Reaching Out Safely
Reaching Out Safely
person holding a black box

Photo by Ray Piedra from Pexels

Does your RE program or congregation want to reach out to others in your congregation by providing craft kits, chalice kits or other materials?

Would you like to deliver groceries or medicines to your neighbors who can't get out?

Are you looking for guidance for how to safely collect and distribute items to your community?

In this time of Coronavirus we want to help each other and be supportive. Some of this requires at least being able to exchange stuff. But how to do it safely?

What we currently know about the virus (which is changing by the day) is that it only makes you sick if it gets into your lungs. Breathing it in is the highest risk, so someone breathing, talking or especially coughing within six feet of you puts you at risk of inhaling the virus if they have it. If someone coughs and the virus lands on a surface, it can get into you if you touch that surface and then touch your mouth, nose or possibly your eyes. How long the virus survives on surfaces varies depending on the type of surface. This is why the CDC recommends cleaning frequently touched surfaces like doorknobs several times a day and washing your hands. Washing your face several times a day is also recommended.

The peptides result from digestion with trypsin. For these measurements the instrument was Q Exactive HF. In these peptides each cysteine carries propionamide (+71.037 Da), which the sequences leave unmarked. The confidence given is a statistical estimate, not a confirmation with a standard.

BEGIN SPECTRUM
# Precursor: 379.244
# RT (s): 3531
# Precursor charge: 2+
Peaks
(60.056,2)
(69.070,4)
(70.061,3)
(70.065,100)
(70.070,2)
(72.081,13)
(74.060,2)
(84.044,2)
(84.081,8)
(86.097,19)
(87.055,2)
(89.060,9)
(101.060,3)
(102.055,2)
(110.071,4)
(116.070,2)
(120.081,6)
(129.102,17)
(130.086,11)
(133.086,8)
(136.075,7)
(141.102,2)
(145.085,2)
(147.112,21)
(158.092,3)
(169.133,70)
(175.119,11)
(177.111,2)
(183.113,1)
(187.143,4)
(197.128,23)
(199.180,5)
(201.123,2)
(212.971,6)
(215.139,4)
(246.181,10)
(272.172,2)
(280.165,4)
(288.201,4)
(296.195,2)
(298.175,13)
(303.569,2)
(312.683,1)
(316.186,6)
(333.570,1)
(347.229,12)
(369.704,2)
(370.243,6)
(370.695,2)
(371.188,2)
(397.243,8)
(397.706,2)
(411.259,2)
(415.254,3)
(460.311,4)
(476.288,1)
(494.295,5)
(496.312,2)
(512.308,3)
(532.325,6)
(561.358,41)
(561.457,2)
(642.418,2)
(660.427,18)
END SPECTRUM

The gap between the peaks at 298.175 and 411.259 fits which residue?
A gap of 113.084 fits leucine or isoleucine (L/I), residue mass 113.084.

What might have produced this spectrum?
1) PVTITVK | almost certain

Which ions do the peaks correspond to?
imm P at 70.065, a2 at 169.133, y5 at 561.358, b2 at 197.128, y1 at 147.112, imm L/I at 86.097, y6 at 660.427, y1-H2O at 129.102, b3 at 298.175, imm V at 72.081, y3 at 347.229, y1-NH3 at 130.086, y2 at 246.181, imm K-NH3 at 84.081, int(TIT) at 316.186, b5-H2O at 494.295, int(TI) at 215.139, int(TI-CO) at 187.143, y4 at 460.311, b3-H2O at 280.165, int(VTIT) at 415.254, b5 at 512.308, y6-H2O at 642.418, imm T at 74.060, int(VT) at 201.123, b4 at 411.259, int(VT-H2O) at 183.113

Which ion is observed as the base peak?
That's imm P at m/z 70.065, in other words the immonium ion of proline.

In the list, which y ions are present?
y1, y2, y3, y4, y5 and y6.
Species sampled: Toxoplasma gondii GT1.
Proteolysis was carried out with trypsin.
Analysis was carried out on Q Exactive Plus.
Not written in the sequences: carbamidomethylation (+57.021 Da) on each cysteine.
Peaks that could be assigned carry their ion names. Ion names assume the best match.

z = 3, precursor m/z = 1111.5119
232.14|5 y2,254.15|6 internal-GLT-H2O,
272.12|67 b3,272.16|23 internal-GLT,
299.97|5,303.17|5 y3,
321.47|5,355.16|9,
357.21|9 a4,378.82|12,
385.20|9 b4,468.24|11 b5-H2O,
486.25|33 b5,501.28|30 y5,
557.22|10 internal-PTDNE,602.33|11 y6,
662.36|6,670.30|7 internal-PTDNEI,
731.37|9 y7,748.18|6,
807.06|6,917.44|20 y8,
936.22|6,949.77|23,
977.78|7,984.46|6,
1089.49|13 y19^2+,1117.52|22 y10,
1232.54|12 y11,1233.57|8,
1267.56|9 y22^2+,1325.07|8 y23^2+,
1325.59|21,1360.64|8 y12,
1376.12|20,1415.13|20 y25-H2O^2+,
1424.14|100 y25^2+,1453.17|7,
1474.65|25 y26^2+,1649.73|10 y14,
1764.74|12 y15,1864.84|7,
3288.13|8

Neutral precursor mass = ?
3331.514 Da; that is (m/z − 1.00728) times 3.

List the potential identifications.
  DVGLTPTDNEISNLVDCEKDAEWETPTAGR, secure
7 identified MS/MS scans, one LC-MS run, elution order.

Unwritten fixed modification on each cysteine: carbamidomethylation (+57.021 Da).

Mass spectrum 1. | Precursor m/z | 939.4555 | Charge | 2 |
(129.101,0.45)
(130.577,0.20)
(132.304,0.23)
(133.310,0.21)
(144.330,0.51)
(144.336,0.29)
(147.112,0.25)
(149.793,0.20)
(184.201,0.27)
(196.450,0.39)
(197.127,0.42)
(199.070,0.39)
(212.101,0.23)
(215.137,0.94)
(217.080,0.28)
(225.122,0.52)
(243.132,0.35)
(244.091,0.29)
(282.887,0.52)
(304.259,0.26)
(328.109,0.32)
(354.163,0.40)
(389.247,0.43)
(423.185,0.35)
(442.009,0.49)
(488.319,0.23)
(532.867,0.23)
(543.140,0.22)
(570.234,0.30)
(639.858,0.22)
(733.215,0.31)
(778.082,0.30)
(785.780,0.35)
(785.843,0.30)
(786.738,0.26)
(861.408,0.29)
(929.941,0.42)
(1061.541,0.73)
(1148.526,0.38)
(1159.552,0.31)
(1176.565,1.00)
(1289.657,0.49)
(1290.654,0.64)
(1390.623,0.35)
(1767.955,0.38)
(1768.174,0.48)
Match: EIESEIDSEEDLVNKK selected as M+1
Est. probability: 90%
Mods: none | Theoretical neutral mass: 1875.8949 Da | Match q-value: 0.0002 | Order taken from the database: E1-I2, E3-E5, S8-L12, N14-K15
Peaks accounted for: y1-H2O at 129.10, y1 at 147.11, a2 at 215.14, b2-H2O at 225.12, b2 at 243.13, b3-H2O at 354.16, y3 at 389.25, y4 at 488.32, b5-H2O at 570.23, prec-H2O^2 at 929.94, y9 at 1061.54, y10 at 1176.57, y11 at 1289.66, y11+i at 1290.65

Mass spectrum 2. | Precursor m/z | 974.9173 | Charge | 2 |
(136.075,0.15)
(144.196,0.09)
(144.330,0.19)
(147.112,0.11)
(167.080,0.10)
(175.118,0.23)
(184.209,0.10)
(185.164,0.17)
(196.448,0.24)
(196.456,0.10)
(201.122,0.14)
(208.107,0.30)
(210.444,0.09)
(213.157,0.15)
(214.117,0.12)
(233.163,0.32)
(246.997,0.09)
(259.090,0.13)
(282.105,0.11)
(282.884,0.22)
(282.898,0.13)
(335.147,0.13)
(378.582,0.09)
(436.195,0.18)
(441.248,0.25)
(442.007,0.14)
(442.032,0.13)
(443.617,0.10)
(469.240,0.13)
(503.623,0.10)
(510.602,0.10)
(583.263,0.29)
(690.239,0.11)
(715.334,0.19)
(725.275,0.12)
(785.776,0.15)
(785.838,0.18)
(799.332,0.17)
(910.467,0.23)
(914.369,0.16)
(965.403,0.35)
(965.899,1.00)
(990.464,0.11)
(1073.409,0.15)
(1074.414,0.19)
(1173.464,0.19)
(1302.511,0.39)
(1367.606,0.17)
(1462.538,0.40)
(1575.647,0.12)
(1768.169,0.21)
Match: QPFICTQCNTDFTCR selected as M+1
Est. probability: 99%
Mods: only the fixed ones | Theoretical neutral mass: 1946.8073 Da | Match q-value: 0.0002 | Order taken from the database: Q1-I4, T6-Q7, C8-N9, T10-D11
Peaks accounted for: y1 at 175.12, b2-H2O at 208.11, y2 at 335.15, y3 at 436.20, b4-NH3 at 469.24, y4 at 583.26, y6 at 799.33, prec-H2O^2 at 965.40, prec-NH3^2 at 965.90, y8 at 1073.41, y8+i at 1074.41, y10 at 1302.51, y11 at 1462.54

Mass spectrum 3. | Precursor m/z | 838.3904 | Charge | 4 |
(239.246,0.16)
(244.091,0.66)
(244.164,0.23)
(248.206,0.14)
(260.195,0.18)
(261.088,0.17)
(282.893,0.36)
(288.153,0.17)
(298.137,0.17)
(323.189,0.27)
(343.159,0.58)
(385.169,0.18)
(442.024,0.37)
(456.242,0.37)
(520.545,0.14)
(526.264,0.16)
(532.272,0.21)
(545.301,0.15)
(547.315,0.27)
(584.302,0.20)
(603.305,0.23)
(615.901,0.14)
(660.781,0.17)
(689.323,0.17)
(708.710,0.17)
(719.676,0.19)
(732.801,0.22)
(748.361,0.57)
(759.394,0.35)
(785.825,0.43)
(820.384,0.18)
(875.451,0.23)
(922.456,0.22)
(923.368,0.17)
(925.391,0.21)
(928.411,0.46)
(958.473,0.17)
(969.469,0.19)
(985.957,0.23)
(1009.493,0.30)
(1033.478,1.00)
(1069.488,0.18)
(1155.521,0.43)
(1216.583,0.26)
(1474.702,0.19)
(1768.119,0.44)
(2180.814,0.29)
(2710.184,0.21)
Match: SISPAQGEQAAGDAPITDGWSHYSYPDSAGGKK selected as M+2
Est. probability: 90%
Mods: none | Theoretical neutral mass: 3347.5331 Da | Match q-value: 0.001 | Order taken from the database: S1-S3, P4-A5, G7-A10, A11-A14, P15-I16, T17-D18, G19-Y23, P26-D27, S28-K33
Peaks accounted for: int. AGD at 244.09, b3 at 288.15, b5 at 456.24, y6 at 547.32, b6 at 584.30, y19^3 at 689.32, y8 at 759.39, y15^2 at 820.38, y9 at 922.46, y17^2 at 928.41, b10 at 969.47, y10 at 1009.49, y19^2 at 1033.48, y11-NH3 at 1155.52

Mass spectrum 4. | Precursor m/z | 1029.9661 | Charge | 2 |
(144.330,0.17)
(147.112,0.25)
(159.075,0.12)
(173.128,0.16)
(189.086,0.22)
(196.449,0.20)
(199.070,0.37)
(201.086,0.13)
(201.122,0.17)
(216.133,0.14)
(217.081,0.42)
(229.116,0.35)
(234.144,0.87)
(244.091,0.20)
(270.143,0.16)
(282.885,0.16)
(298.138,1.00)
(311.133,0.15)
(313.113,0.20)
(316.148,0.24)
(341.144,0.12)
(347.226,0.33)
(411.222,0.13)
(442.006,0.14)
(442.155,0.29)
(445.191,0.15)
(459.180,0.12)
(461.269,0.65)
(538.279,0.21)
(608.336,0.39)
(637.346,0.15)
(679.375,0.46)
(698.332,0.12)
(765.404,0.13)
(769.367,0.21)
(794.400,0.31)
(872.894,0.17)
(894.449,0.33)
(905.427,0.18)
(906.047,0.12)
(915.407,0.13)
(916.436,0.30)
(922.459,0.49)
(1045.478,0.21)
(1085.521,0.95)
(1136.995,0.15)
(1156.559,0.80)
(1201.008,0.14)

Read the CDC Redommendations to Protect Yourself.

If you want to make deliveries I suggest you follow the same recommendations food delivery services are following:

  • Notify the folks you are coming and make sure you have a safe, dry location where you can put the item near the door.
  • Let them know when you arrive. Come to the location they asked you to leave the item, place it there and then back away from the door at least 6 feet. You can just leave at this point, or you can wait until they come out to ensure that the package is taken in safely.
  • You can talk to each other as long as you are at least 6 feet apart (door to end of the sidewalk for example).
  • When the person takes the item inside, they should unpack it and then immediately wash their hands. Store the container in a place away from people in the house so that if the virus is on it, it will not be spread.
  • If items can be wiped down with disinfectant, such as plastic bottles, you can do so. If you receive produce or other food items that can be washed, then you can do so. Food that requires cooking should be fine.
  • New testing from the National Institute of Health shows that the virus lives on paper or cardboard for 24 hours, plastics and metals for 2 to 4 days. If nothing in the box or bag is perishable you can set it aside for a day before opening it if you are concerned about exposure.

About the Author

  • Along with being a certified pediatric nurse, Beth Casebolt is the Operations Manager and Communications Consultant for the Central East Region. Prior to regionalization she served as the District Administrator for the Ohio-Meadville District, a position she held since November 2007.

For more information contact conglife@uua.org.

Like, Share, Print, or Bookmark